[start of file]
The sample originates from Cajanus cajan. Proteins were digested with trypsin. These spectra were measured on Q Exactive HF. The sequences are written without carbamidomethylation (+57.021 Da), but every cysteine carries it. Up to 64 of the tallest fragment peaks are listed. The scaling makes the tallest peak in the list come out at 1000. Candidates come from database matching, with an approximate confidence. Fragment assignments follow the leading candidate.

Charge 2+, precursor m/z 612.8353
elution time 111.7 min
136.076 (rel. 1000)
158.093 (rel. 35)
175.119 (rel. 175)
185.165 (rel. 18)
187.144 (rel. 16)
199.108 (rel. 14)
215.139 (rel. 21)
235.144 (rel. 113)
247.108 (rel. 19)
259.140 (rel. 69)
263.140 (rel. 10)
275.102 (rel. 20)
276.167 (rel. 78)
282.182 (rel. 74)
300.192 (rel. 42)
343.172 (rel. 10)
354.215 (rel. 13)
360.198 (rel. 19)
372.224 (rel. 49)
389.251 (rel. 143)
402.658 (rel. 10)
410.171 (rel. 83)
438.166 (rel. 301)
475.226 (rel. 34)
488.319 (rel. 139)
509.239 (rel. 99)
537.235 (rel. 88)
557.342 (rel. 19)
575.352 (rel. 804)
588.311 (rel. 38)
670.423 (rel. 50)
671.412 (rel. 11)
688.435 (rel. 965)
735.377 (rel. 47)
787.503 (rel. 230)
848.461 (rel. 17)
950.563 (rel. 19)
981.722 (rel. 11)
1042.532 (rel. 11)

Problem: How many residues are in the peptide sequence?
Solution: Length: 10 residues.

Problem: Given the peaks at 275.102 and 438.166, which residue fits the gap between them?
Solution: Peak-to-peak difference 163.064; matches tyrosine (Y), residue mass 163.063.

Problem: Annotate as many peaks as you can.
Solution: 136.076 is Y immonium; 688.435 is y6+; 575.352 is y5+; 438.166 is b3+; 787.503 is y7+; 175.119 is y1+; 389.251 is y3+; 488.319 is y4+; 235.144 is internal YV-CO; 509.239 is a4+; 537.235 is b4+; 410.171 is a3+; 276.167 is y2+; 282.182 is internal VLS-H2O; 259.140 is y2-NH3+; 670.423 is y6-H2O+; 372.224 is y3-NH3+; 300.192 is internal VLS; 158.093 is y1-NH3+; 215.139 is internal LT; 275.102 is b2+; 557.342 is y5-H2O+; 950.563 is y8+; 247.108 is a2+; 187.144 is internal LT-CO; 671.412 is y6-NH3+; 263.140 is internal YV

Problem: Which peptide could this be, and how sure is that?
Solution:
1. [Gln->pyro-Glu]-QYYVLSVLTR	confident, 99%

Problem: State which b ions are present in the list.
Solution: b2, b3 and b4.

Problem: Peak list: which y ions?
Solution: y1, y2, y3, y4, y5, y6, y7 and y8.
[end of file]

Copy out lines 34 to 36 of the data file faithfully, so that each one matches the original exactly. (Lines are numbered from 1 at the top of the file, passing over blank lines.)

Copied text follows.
670.423 (rel. 50)
671.412 (rel. 11)
688.435 (rel. 965)